The Cures Act allocates $1 billion over the next 2 years for the treatment of those with opioid addiction. Injection opioid abuse is strongly correlated with increased risk and higher rates of Hepatitis C infections. It is not enough to just treat the addiction: there must also be services available to meet all of the health care needs of those in addiction recovery, including their Hepatitis C infection. The lack of discrete references to any plans to increase support for Hepatitis C initiatives as part of these new public health programs, despite the direct relationship between injection opioid abuse and high rates on HCV transmission, gives me little reason to feel encouraged that resources allocated for Hepatitis C services will improve.
This is NOT THE WAY to secure the nation’s health
The government MUST stop the piecemeal funding of public health programs, and invest in comprehensive strategies that provide long-term solutions and make the most efficient use of limited resources to maximize the reach and impact of the initiatives. It also cannot continue to throw money behind the latest politically popular issue before effectively resolving existing public health needs. The support of public health programs cannot ebb and flow with political transitions. It must remain consistent, especially when initiatives show proven efficacy and benefit. It is the moral and legal responsibility of the government to protect the health of the people, and our leaders need to let this obligation, rather than political influence, rule their decision-making at it relates to funding and other allocations for public health initiatives.
This week marks the 10th anniversary of the adoption of the Convention on the Rights of Persons with Disabilities (the Convention) by the United Nations General Assembly. The Convention has been ratified by 170 countries and established frameworks and reporting requirements to ensure the inclusion of all individuals with disabilities in social, political and economic life. The World Bank estimates that one billion people, or 15% of the world’s population lives with some form of disability making the Convention a critical accountability tool to ensuring the rights of a huge number of individuals worldwide.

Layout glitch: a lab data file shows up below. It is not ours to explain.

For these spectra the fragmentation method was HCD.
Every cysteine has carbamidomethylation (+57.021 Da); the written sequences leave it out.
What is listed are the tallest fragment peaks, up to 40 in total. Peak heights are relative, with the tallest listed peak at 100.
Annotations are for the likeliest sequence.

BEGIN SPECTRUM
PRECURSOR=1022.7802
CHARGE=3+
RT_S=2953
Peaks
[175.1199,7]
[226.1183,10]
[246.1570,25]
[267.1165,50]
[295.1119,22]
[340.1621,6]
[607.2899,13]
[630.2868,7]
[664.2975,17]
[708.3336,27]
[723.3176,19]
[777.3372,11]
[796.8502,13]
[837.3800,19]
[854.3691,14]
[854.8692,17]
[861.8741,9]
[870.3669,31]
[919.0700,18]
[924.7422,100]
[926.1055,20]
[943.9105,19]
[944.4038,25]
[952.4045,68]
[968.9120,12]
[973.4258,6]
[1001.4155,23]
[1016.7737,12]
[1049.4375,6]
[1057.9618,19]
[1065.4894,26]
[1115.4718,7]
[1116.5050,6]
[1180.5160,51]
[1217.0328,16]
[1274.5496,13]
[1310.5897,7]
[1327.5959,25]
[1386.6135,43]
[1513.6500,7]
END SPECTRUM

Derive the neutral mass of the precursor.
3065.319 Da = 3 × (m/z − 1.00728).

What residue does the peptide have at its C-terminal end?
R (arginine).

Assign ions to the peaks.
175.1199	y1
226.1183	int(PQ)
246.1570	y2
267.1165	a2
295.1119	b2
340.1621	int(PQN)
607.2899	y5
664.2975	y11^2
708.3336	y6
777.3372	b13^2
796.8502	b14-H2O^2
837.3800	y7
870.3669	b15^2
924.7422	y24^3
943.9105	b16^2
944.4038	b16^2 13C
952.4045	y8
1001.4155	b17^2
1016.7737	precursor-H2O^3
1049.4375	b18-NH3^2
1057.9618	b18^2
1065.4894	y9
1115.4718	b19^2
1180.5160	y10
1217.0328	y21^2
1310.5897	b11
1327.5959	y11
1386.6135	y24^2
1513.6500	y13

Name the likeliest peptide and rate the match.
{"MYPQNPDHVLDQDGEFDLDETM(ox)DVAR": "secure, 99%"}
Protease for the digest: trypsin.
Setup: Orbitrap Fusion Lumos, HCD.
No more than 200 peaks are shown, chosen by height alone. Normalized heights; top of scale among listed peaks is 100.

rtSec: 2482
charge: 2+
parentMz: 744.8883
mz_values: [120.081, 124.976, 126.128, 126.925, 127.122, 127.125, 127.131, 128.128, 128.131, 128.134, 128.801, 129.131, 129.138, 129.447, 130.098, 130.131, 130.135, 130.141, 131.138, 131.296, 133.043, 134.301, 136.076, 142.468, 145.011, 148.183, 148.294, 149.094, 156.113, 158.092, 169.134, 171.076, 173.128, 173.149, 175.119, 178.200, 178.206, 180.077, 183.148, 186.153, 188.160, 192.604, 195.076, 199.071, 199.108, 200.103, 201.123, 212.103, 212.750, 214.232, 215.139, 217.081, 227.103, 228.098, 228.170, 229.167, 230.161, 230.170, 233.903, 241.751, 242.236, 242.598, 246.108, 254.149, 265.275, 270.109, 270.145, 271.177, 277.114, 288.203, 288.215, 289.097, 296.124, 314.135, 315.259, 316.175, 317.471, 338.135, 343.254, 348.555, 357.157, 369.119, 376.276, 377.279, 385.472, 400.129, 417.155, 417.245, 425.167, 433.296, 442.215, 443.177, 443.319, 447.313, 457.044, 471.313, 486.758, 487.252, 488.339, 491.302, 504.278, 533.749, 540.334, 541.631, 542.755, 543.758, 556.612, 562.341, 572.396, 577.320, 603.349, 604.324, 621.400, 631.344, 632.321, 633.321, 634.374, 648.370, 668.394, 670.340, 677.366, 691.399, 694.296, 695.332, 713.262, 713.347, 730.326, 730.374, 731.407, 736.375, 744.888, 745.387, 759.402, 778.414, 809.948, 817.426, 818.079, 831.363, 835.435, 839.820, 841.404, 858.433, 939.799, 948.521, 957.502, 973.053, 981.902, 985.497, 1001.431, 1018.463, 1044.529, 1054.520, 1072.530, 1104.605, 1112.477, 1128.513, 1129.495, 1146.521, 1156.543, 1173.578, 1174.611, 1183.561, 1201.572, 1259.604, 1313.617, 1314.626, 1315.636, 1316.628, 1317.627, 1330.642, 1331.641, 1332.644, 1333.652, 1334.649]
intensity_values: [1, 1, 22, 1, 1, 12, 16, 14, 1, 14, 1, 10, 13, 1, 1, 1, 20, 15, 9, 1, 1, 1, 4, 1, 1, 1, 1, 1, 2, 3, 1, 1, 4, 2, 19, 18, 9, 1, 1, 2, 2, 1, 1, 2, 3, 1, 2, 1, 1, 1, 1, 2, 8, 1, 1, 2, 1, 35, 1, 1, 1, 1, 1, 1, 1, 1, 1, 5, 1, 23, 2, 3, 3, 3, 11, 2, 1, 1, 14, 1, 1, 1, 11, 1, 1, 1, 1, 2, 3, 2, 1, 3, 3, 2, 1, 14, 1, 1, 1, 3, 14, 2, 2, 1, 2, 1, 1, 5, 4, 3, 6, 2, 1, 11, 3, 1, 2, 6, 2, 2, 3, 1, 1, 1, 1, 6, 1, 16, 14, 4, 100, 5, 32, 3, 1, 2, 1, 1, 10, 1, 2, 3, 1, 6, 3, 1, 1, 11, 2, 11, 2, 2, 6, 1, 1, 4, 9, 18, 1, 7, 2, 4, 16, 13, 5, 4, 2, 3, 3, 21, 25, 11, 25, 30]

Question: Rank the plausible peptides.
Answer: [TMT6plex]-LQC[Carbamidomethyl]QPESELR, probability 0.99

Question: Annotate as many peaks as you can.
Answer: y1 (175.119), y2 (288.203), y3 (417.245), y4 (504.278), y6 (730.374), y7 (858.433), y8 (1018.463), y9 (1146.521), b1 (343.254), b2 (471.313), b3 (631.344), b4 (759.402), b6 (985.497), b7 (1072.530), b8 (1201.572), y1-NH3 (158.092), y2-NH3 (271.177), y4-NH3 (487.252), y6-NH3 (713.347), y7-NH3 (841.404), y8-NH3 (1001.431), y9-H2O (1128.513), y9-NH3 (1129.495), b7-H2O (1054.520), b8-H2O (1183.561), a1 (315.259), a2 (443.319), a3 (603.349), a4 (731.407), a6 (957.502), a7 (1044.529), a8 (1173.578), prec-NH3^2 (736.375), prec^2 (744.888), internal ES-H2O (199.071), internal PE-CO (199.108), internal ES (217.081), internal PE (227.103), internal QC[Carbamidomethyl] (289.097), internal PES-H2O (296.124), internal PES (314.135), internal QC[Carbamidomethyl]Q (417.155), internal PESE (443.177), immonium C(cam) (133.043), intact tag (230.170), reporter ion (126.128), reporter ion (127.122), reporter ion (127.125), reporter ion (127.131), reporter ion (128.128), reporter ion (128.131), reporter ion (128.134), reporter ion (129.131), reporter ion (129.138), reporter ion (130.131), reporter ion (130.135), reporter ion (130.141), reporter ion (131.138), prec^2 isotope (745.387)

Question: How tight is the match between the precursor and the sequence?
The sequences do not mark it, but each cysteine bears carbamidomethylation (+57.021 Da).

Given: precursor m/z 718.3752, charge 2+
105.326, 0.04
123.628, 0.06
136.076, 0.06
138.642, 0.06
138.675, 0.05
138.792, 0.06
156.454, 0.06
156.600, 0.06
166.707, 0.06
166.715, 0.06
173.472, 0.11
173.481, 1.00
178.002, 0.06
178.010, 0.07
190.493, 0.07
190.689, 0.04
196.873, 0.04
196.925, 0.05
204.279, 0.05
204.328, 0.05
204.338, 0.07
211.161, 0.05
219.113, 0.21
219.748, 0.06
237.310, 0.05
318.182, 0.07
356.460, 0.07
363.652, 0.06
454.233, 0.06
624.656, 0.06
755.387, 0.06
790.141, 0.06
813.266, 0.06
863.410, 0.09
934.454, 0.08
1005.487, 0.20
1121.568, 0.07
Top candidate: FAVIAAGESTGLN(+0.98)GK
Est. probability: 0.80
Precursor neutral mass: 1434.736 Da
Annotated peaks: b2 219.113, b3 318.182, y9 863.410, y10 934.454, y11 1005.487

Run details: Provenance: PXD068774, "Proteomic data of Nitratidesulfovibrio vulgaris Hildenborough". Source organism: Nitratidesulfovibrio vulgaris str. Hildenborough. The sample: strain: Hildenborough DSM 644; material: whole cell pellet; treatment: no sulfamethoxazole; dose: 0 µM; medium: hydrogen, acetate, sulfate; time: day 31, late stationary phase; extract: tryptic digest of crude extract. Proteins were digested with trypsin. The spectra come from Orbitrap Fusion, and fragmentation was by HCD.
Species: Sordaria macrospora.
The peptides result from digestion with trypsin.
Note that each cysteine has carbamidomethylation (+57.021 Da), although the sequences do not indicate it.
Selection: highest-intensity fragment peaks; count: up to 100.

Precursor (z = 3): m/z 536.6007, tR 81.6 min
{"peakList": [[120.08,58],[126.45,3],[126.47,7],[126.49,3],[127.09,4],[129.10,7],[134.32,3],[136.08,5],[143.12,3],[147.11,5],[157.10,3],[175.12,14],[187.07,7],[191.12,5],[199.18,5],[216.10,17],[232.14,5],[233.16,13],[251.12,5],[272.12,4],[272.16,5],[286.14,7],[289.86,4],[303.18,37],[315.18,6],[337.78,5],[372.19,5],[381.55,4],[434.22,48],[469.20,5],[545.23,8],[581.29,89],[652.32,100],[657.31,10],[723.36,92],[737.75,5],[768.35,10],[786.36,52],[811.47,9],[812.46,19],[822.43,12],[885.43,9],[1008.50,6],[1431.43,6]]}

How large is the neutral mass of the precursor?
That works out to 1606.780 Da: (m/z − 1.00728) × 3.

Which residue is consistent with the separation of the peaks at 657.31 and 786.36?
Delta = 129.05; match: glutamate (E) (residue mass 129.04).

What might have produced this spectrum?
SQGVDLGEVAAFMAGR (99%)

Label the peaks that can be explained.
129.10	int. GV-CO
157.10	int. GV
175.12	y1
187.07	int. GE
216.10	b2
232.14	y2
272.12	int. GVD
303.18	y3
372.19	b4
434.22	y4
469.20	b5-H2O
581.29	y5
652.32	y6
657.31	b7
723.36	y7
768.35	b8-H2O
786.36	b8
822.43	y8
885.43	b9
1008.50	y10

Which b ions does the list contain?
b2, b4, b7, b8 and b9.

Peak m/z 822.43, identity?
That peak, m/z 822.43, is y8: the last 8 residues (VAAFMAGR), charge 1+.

Since the adoption of the Convention and due to the commitment of a huge number of disability advocates around the globe, there have been enormous strides in the advancement of disability rights and inclusion including having disability rights included in the Sustainable Development Goals, movements away from the institutionalisation of those with disabilities and the generation of action plans at the national level in several countries to create concrete strategies for disability inclusion. However, despite these advances, there is much work still to be done.
There are very real battles being fought to ensure adequate access and inclusion across all social situations, particularly legal interventions, health care, education, public transportation and employment and those with disabilities are still extremely vulnerable to poverty, exploitation and marginalisation. Particularly vulnerable are those with disabilities who are caught in the global forced migration crisis, facing the vulnerabilities associated with their migration status compounded with the vulnerabilities of their disability. The UN notes that forced migrants with disabilities are more likely to be ‘sidelined n every aspect of humanitarian assistance due to physical, environmental and societal barriers against accessing information, health and rehabilitation service and human rights protection’.
The anniversary of this groundbreaking tool is an opportunity to evaluate where the global community has succeeded and to celebrate those successes, but it is also an opportunity to review where we have fallen short and to double down on our commitment to ensuring inclusion and equity for those living with disabilities and to seeing those priorities work through national and international policies across the board.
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The views reflected in this blog are those of the individual authors and do not necessarily represent those of the O’Neill Institute for National and Global Health Law or Georgetown University. This blog is solely informational in nature, and not intended as a substitute for competent legal advice from a licensed and retained attorney in your state or country.